Nancy Janes Boothe died this week, after an unusually brave life. Cancer, multiple sclerosis. Sometimes it must have been tough just to summon up enough breath to smile. Her wheelchair became a fixture at charitable events, receptions, VIP dinners, at her church.
The wheelchair, of course, didn't get there by itself. Leon Boothe, her husband of 37 years, was behind her. Fitting, when you think about it, because she was behind him for so many years.
She taught school while he earned his master's and doctorate degrees, then was a full-time mom when he went to work. He came to Northern Kentucky University in 1983 as its third president.
Not yet 30 years old, this college in Highland Heights with its beigy poured concrete buildings and low foliage looks like the upstart it is. Orderly, practical, it's a campus with few dormitories and a lot of cars. Buildings are named for people still living.
The President's House overlooks the college the Boothes built. Both of them.
Habit of helping
As their three daughters grew and left home, Nancy Boothe stepped from behind her husband and took her place at his side. During the Boothe years, which ended when Leon retired last June, the size of the campus doubled and 75 percent of its total alumni were graduated.
NKU's ''first lady'' sampled cafeteria food and rescued wallflowers. She chaired committees and served on boards. This was a woman, after all, who had registered black voters in Mississippi during the early '60s. Goodness, I suppose, is a hard habit to break.
Although she was diagnosed with multiple sclerosis just before they came to NKU, for many years she was unimpeded by the disease. Then she became a little wobbly. She told her husband she thought it was time to tell people about her MS.
Then, she more or less ignored it, determined, her husband says, ''to live life to its fullest and to be with people.'' The Boothes traveled. They worked. Nancy helped more people from a wheelchair than most of us will ever do on two legs.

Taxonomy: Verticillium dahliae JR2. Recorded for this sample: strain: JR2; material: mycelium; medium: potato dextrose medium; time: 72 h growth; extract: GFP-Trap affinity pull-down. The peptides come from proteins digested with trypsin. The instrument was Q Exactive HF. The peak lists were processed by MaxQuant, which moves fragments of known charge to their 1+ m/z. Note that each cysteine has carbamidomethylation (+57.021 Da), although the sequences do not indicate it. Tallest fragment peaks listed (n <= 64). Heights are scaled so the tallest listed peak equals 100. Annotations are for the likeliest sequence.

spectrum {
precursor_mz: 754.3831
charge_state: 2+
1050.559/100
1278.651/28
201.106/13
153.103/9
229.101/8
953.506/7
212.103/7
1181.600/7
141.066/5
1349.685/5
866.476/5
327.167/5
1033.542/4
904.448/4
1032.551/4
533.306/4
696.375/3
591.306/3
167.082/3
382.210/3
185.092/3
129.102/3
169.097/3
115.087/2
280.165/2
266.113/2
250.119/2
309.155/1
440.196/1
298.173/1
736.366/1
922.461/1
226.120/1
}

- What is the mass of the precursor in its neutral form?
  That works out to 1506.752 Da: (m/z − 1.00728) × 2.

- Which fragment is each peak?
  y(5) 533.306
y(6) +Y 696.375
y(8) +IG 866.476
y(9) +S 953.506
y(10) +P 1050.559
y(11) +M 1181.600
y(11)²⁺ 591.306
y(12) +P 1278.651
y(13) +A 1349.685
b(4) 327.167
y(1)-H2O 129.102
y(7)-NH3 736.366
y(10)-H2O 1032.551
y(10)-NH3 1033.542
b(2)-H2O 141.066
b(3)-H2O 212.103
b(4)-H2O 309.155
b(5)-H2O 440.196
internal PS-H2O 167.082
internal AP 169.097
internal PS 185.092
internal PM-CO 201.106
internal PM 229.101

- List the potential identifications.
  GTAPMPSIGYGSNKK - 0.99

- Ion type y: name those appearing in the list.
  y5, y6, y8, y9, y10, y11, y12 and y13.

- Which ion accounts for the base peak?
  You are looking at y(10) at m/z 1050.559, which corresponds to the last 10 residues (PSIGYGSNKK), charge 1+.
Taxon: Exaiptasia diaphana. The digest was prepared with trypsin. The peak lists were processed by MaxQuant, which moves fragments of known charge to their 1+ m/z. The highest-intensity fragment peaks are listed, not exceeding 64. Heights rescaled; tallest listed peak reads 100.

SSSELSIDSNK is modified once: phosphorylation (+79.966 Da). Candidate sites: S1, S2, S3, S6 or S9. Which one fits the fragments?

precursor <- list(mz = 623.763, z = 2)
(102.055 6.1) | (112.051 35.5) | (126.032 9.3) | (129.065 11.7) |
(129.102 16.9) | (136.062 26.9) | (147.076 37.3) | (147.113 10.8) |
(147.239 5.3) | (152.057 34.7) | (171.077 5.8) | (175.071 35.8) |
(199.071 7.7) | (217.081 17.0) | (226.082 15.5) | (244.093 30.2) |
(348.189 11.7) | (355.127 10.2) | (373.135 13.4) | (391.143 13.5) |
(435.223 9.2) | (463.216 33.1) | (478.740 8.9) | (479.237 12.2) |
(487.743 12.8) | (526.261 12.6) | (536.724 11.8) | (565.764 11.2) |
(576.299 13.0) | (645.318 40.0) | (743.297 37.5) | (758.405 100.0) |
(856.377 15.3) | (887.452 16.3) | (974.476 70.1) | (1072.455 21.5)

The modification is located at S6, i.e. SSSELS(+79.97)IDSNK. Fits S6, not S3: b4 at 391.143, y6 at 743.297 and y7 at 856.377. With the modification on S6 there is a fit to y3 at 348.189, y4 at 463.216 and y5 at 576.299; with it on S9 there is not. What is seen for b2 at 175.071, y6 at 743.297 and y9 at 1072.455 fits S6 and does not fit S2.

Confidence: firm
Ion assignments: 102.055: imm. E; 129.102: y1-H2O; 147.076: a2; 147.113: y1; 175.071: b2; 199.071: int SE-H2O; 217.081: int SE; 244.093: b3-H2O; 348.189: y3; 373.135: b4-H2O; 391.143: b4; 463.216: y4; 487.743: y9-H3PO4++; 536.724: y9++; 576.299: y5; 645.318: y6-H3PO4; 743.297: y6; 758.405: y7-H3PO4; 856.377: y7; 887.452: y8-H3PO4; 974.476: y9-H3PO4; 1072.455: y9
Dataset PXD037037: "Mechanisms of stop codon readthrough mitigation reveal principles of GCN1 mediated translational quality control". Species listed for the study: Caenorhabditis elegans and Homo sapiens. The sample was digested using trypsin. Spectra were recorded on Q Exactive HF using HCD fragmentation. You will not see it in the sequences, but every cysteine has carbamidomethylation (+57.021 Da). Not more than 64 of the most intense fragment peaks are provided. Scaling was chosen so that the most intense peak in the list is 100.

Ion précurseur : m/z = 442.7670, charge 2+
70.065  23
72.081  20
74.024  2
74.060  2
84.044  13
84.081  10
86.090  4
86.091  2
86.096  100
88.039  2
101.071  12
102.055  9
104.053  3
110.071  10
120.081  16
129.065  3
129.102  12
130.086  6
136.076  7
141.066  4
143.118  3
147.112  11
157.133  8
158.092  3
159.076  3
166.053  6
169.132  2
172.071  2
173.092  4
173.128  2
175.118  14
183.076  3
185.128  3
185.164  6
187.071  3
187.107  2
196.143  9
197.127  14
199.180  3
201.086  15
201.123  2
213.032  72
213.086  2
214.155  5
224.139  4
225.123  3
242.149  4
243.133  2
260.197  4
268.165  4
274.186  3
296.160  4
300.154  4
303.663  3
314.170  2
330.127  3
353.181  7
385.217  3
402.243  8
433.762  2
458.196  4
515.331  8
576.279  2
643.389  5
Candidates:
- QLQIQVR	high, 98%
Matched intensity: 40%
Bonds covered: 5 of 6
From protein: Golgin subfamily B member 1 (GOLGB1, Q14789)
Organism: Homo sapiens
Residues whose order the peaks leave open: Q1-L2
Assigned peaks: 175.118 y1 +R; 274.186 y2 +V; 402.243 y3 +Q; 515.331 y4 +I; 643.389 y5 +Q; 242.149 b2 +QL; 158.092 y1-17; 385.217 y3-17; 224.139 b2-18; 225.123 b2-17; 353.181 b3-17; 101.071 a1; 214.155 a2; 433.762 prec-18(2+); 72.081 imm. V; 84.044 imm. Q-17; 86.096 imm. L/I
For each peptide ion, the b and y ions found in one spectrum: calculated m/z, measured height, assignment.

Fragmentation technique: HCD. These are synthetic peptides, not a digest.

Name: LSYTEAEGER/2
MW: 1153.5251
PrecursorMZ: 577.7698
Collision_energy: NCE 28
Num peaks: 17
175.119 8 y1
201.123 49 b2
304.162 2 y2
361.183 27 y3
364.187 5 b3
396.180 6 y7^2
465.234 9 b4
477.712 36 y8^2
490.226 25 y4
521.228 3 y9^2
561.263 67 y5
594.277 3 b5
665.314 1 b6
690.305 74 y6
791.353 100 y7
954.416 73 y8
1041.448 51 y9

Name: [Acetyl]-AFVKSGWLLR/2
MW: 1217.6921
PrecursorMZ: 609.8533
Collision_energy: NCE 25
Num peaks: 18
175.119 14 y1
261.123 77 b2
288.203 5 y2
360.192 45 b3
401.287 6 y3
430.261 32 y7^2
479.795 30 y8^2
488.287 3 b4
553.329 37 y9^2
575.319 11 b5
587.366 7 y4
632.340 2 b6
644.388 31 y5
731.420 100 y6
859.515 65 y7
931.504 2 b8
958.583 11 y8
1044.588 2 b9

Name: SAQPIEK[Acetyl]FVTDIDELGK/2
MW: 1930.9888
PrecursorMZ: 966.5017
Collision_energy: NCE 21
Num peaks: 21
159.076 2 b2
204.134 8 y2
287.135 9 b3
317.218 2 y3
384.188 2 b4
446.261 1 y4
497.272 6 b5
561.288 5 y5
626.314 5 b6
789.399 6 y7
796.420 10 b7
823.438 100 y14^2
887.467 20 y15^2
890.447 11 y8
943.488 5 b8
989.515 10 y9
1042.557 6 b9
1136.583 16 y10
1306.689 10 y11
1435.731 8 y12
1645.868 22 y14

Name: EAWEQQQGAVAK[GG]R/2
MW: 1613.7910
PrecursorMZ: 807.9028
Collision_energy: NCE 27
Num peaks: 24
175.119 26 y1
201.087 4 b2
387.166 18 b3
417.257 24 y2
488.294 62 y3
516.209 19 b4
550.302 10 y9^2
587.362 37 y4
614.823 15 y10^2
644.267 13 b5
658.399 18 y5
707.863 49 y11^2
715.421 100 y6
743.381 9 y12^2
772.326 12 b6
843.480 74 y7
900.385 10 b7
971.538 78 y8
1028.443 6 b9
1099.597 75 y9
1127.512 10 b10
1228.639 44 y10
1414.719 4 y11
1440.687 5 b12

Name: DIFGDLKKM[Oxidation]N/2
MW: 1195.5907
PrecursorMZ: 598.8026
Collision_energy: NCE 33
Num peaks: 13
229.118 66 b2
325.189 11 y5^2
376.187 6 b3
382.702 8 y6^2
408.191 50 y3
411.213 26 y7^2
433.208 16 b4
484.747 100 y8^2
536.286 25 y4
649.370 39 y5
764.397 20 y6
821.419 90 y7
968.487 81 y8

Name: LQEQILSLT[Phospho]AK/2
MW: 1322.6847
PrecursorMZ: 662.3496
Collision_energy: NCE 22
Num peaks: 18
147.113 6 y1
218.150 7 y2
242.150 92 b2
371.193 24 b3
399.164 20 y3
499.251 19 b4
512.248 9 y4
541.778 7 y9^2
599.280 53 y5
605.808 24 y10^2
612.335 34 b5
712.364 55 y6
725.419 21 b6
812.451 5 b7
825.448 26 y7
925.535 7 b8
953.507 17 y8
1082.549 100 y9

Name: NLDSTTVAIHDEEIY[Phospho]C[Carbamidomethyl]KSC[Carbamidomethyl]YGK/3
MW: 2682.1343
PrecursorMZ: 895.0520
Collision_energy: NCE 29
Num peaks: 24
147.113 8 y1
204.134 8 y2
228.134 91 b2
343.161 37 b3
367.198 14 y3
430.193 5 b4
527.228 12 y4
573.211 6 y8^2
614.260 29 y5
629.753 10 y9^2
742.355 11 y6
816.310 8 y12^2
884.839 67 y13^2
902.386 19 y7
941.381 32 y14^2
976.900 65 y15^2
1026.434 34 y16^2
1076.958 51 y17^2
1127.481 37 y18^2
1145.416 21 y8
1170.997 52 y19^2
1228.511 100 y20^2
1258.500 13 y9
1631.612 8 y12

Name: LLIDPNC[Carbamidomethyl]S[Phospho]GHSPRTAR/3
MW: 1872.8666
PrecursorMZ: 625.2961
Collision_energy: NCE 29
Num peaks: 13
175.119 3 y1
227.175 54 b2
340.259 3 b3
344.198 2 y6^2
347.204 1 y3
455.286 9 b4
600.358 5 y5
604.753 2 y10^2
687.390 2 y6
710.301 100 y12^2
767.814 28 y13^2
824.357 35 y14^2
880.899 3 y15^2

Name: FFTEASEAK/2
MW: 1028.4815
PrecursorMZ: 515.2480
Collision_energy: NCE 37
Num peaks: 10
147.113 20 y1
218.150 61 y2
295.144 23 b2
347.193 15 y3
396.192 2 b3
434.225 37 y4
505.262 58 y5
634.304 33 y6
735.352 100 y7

You saw them everywhere. There was an unofficial drill. Leon would push his wife's chair into a room, and find a good spot to park it. Then he'd troll the room, letting us know where to find Nancy. He did that for our benefit, not for hers.
Toward the end, Nancy lost the use of her arms, but never her voice or her mind. Her husband would feed her. Sometimes at the head table, sometimes in front of a thousand people.
And this lovely and dignified woman would let him.
The Boothes liked me enough to invite me to their daughter's wedding a few years ago. And I liked them enough to go. It was a beautiful ceremony. I especially liked the music by from A Midsummer Night's Dream. And I remember wondering if the kids in the wedding party, including the bride and groom, really understood the pact made that day.
Because there were two people in that church who did.
For richer, for poorer.
In sickness and in health.
Leon and Nancy memorized the traditional vows for their wedding, and he spoke those words again to his wife as she lay dying on Monday. The last sound she heard was her husband's voice repeating that promise kept.
When I hear Mendelssohn's wedding march, the picture I will always have is not of lace and a bridal veil, young men in rented tuxedos. It is an indelible memory of a woman in a wheelchair, her head cocked to smile at the silver-haired man behind her.
Laura Pulfer's column appears in The Enquirer on Sundays, Tuesdays and Thursdays. Call 768-8393 or fax at 768-8340. She can be heard Monday mornings on WVXU radio (91.7 FM) and as a regular commentator on National Public Radio's Morning Edition.